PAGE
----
Mr. Satyarthi also met colleagues at Education International (EI), including Ms Haldis Holst, Deputy Secretary General. They expressed serious concerns on the alarming situation of child labour in the cotton fields of Uzbekistan. They discussed a way of streamlining conducive environment for policy advocacy and dialogue against child labour in Uzbekistan. EI has overwhelmingly supported the idea of Worldwide Week of Action Against Child Slavery.

Mr. Satyarthi was also invited to Speak Truth to Power – Voices from beyond the dark at the European Parliament by its author Ms. Kerry Kennedy.  Speak Truth to Power is a project of the Robert F. Kennedy Centre for Justice and Human Rights. It is an initiative that highlights the experiences of courageous defenders from around the world to educate students and others about human rights, and urge them to take action.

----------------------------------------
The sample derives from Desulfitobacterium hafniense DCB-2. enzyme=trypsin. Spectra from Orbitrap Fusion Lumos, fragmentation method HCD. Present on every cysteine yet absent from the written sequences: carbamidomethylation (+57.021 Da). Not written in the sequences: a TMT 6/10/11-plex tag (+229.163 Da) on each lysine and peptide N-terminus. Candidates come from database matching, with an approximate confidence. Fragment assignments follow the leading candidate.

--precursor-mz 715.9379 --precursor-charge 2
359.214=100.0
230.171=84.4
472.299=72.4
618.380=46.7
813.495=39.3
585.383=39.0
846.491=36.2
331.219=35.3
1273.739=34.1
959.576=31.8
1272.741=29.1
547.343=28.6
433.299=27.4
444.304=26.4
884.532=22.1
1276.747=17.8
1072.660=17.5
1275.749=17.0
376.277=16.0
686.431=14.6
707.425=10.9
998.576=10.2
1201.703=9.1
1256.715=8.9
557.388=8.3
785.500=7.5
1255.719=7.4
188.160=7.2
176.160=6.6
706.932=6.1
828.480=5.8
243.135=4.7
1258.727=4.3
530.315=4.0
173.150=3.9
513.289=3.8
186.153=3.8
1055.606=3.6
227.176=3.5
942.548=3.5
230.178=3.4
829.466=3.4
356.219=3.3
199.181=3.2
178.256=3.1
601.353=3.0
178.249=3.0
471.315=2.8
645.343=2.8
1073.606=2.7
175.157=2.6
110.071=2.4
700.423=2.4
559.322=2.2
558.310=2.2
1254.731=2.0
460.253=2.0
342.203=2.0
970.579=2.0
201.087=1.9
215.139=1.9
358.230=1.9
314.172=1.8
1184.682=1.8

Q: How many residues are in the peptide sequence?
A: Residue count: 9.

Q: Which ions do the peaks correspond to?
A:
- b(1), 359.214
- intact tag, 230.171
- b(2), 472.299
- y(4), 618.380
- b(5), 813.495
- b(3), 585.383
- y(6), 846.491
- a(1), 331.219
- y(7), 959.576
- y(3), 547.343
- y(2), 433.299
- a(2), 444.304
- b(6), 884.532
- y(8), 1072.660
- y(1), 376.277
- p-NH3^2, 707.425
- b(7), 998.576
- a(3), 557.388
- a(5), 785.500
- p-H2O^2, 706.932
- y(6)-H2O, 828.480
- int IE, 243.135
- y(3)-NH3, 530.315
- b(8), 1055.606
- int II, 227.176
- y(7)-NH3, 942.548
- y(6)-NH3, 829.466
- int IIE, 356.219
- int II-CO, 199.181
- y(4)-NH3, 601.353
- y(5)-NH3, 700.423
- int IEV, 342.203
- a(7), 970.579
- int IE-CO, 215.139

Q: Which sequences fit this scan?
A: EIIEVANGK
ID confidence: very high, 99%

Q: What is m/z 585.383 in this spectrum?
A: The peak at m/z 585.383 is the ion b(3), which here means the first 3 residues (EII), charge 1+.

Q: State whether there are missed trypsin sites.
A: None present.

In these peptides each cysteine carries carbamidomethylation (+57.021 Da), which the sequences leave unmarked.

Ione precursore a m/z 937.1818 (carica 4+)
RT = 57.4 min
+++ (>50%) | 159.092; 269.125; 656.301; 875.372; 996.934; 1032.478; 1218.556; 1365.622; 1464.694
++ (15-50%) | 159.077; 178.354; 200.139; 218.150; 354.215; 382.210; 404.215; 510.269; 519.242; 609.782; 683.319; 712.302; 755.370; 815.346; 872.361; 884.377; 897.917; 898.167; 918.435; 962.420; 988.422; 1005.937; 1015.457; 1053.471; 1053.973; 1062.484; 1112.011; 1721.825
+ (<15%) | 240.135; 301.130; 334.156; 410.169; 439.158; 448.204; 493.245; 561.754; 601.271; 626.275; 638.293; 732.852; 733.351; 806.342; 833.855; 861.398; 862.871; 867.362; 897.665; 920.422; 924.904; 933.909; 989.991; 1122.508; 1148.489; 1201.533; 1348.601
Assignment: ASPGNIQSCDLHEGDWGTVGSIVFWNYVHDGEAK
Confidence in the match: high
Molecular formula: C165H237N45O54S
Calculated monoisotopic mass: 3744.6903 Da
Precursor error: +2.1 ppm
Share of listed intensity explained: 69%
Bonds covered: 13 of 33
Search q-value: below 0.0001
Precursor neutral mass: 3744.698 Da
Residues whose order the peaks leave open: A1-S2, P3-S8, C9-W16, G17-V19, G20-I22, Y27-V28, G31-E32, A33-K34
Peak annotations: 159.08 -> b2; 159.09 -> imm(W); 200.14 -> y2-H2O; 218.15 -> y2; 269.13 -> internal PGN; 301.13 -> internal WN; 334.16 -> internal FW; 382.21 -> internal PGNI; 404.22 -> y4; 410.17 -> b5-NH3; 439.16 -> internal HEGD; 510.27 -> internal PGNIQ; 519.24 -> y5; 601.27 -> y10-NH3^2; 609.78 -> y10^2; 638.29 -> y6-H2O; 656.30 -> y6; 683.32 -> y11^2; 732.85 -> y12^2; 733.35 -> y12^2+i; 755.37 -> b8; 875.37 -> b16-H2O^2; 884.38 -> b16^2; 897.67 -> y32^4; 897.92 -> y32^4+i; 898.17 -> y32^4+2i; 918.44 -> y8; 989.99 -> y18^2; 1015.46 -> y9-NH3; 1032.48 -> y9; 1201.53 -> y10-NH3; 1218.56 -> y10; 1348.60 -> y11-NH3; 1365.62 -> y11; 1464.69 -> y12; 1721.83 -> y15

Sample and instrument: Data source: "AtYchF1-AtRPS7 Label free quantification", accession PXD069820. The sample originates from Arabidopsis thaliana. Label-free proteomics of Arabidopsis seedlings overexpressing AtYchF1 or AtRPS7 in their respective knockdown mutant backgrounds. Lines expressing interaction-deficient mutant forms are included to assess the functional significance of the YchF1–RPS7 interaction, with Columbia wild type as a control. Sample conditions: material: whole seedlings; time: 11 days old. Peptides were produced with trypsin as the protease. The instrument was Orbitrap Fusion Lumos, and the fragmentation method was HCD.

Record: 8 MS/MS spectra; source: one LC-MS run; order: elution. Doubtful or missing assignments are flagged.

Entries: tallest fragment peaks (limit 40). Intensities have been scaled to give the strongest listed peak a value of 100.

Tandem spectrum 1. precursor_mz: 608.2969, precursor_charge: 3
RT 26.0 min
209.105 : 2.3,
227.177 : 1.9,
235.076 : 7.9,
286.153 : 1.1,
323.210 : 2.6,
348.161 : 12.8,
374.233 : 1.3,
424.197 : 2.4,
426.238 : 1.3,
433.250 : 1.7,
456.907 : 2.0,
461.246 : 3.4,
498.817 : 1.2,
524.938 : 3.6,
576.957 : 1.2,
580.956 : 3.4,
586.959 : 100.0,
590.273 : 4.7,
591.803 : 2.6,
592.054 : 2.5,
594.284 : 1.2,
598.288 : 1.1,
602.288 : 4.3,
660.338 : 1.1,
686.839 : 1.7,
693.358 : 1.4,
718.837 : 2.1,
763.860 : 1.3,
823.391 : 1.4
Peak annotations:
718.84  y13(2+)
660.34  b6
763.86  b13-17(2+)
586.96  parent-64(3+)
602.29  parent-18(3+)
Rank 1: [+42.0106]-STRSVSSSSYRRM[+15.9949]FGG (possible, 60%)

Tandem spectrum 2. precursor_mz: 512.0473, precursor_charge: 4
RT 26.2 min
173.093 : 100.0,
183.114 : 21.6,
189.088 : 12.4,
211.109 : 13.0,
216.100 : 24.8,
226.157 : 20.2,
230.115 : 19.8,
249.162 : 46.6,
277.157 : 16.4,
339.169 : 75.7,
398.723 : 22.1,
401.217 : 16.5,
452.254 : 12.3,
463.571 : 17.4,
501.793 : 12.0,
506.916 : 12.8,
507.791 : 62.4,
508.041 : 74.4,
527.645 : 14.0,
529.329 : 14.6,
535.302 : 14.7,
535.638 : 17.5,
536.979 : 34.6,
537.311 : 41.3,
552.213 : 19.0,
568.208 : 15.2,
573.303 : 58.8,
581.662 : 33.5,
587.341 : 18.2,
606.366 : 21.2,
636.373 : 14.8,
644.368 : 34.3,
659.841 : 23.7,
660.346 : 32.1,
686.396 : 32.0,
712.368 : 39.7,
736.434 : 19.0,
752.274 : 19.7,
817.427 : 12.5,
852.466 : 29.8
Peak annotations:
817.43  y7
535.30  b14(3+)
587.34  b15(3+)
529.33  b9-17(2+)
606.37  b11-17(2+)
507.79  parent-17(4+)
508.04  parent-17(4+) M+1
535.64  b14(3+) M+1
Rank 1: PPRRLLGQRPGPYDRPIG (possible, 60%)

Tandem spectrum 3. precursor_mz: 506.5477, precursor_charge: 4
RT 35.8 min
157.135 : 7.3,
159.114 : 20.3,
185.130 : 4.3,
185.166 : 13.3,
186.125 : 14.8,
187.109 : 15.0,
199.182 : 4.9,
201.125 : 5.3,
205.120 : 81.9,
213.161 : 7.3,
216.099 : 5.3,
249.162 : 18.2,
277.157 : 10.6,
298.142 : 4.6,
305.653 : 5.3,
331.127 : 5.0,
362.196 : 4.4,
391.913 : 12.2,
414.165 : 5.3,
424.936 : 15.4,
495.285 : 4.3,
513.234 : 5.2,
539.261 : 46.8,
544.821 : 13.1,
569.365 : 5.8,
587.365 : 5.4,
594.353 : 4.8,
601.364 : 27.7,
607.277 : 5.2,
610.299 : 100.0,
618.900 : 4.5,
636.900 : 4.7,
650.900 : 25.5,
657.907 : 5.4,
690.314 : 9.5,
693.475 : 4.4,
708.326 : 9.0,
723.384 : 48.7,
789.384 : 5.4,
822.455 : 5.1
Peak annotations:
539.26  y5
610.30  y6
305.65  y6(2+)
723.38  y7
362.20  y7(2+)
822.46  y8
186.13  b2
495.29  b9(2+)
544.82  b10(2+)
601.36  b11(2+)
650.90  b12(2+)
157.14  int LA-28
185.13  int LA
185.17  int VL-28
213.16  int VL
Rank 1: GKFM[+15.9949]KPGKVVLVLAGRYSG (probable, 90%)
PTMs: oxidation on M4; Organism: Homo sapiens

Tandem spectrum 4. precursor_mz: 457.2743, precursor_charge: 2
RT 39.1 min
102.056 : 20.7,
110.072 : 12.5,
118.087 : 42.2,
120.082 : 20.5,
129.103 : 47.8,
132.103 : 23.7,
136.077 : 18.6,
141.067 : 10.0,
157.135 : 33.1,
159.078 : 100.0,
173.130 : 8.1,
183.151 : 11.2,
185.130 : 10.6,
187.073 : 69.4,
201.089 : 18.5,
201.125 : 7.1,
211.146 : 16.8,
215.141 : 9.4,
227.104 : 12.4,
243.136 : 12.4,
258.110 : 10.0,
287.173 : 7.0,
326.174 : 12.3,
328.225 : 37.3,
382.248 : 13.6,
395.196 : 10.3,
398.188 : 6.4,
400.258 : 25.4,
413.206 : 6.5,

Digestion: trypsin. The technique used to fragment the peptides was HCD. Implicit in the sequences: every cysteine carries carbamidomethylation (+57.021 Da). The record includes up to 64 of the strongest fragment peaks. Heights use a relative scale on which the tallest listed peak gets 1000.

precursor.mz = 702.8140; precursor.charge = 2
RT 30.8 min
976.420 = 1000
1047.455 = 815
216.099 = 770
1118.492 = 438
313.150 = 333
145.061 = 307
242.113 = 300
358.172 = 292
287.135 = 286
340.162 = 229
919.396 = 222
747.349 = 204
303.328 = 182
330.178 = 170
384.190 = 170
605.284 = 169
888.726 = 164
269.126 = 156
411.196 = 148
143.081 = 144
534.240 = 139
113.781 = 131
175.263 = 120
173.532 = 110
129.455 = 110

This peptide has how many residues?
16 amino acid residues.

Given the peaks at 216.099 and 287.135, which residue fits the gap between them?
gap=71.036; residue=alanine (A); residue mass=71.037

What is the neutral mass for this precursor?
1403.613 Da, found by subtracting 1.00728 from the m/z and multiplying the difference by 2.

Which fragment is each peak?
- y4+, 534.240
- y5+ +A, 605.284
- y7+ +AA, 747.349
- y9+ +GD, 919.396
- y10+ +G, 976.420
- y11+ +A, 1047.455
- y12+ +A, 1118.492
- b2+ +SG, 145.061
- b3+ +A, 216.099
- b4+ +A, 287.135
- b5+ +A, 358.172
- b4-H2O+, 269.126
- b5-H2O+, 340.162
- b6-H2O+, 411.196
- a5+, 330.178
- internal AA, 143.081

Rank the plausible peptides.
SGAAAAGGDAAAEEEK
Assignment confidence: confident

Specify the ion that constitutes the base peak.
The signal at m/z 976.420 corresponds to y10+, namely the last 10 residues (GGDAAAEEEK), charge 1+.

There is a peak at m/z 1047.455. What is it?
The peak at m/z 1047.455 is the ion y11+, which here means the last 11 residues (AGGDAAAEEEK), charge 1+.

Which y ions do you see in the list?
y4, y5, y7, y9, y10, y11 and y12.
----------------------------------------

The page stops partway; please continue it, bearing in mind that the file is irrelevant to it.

In the run up to the main event, an international press conference was organised in the afternoon where Mr. Satyarthi strongly argued that with 168 million child labourers across the globe and 85 million being in the worst forms it is not possible to attain improvement in other human rights indicators. He further raised concern and called upon the importing countries  to  put  in  place  regulatory  mechanisms  to  hold  corporations  accountable  for human rights violations in their supply chains in other countries. On 19 February 2014, Parliamentarians from the EU and Hollywood stars performed Speak Truth to Power in Brussels and hailed the monologues of Human Rights Defenders including that of Mr. Satyarthi. At the end of this event, it was proposed (in the European Parliament) that the stories of Human Rights Defenders should be made a compulsory element of the curriculum for all schools across the continent.